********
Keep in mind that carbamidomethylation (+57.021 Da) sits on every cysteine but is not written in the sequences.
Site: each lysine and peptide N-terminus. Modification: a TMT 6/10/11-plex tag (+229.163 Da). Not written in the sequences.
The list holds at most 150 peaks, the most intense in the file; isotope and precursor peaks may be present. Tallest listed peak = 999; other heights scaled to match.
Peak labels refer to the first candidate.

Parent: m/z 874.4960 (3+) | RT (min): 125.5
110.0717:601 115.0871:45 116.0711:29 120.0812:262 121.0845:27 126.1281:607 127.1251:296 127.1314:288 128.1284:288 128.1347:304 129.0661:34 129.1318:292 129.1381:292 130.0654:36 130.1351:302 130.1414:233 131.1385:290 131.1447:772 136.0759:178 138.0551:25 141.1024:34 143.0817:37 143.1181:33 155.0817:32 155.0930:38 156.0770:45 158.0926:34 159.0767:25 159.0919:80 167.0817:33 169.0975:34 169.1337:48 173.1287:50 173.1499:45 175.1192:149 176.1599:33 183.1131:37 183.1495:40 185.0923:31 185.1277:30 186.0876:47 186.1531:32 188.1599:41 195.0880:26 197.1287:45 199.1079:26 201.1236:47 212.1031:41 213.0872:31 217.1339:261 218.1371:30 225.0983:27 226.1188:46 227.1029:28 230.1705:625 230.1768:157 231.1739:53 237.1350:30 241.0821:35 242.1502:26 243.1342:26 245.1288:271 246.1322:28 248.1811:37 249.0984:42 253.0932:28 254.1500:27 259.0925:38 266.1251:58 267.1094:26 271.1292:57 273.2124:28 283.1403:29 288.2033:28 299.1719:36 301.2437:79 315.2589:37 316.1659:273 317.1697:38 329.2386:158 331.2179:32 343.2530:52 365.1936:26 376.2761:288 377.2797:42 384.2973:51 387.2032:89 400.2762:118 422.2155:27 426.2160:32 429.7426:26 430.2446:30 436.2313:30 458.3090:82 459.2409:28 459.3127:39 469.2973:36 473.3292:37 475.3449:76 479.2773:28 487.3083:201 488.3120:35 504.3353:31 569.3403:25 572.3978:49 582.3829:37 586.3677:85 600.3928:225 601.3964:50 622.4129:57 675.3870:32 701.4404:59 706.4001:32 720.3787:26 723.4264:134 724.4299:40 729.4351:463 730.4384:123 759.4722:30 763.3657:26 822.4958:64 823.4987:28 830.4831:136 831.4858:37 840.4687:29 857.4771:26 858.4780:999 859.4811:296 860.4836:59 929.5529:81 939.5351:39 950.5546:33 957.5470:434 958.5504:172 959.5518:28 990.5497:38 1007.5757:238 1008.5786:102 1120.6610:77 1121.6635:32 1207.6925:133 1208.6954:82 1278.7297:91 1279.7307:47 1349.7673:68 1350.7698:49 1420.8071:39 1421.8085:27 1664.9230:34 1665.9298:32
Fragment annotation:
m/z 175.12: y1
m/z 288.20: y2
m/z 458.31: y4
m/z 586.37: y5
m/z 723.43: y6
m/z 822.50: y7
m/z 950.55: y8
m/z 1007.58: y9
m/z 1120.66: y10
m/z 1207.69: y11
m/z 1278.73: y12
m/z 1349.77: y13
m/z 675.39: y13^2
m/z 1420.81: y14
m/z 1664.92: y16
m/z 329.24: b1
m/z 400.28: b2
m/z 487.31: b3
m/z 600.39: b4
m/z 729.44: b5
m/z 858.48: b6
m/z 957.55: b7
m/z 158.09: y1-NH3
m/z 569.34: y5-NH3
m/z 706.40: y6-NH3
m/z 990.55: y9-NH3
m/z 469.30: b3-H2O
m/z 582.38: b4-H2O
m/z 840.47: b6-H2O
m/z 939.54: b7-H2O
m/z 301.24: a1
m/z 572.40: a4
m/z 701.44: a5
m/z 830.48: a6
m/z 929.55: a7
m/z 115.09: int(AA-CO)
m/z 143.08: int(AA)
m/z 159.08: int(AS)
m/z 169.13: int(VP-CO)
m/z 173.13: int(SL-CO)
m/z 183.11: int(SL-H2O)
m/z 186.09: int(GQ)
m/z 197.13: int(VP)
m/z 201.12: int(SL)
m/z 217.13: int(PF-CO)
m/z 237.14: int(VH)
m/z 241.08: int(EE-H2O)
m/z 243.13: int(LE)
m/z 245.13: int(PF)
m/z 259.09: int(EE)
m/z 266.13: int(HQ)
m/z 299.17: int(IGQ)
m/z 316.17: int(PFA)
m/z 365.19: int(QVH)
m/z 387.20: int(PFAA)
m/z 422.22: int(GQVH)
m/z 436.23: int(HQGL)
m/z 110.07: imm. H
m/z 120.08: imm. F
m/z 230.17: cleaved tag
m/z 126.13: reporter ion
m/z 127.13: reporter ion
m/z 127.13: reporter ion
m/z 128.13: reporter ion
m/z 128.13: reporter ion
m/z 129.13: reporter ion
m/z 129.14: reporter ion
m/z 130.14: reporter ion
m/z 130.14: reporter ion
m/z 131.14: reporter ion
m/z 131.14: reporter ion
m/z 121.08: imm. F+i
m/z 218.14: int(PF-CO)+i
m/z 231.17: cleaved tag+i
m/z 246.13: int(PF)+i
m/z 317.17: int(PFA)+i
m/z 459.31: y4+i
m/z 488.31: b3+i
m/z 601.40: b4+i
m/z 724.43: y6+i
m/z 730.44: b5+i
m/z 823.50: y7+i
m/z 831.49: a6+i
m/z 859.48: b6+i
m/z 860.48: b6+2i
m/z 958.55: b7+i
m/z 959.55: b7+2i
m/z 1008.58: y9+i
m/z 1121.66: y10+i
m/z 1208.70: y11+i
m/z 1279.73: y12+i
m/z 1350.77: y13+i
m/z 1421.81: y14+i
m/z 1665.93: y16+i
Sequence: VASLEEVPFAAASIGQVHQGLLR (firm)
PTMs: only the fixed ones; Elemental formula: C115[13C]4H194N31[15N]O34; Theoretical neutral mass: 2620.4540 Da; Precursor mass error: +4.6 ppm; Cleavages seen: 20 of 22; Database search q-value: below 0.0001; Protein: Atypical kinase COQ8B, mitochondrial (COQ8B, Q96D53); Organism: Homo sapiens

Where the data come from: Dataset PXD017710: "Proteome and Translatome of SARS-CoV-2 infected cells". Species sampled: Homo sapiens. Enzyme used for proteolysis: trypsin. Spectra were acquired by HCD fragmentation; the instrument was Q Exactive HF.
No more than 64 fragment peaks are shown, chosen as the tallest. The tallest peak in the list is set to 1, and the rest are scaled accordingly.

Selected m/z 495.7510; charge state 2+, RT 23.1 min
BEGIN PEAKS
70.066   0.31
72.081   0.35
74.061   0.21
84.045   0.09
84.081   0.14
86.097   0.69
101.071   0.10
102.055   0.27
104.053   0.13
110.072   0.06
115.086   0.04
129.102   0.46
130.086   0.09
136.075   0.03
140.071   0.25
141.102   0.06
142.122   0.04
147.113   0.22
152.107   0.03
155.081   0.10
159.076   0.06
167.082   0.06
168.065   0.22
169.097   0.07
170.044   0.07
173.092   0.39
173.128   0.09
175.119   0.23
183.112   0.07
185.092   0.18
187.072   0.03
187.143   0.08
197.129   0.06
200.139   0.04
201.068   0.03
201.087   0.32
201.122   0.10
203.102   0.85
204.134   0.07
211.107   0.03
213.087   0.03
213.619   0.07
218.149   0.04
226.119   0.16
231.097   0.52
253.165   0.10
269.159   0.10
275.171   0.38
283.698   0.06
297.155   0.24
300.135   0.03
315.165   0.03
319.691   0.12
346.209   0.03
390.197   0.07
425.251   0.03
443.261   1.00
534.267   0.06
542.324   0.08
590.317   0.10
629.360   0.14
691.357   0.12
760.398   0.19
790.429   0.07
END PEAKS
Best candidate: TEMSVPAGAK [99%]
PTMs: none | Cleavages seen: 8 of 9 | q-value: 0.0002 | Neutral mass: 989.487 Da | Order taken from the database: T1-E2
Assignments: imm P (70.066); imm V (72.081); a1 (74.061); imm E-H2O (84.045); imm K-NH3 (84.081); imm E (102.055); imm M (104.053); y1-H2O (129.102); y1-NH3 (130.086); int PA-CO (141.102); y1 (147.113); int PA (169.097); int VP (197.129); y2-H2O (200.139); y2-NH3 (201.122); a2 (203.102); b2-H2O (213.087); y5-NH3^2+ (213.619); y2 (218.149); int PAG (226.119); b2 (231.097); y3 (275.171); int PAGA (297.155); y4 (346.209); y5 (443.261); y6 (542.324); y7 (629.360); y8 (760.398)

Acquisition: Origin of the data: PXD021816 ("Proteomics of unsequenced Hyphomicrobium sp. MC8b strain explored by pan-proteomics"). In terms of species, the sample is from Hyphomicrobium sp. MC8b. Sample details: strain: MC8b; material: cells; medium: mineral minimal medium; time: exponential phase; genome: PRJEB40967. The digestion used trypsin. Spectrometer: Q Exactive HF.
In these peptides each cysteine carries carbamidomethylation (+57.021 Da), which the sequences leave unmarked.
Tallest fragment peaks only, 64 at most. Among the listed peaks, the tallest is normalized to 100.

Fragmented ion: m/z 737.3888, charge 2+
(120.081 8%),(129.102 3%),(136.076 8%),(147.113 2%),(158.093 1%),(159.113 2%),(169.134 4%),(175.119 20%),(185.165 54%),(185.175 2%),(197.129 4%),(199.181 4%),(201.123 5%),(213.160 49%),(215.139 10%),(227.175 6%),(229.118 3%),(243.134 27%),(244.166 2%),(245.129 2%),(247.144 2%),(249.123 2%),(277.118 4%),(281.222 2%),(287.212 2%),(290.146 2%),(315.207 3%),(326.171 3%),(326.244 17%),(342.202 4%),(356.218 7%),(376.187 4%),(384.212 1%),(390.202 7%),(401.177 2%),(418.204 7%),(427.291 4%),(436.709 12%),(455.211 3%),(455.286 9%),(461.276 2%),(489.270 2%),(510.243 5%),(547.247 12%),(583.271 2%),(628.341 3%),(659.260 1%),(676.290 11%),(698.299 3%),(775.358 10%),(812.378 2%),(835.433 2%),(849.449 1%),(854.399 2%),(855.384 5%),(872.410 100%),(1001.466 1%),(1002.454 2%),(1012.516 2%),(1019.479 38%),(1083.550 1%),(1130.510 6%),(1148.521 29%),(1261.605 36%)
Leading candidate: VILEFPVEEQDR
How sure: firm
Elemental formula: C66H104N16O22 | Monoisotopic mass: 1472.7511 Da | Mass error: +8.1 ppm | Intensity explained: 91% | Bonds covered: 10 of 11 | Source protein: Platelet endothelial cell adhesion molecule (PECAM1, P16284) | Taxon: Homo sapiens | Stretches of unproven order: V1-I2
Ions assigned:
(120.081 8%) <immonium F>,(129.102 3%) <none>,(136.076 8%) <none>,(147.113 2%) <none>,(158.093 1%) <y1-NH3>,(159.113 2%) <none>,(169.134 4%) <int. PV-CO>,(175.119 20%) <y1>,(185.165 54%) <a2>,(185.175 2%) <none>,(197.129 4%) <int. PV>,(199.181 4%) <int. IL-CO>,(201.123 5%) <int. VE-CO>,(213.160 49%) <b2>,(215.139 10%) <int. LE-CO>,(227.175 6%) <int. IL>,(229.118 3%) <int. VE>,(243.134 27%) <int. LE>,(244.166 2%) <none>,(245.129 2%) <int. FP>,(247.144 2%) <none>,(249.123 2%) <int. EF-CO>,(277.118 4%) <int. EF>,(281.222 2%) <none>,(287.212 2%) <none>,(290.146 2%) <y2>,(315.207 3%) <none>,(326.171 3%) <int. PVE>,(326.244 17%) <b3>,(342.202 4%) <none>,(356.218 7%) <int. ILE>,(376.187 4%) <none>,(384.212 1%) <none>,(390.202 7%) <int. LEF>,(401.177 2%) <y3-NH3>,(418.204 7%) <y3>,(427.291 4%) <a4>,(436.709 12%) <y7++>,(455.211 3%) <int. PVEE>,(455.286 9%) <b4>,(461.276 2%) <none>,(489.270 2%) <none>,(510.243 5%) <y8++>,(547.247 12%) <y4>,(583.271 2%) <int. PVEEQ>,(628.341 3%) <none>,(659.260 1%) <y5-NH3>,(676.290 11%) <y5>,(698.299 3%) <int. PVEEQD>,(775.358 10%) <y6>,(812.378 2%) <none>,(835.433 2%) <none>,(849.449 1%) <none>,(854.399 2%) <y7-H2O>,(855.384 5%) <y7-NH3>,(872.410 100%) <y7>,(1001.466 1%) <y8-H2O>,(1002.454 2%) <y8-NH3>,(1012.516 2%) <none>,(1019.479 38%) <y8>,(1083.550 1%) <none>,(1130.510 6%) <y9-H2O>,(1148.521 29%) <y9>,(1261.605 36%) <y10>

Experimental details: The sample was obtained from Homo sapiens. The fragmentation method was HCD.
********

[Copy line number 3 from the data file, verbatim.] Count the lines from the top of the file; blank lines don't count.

The list holds at most 150 peaks, the most intense in the file; isotope and precursor peaks may be present. Tallest listed peak = 999; other heights scaled to match.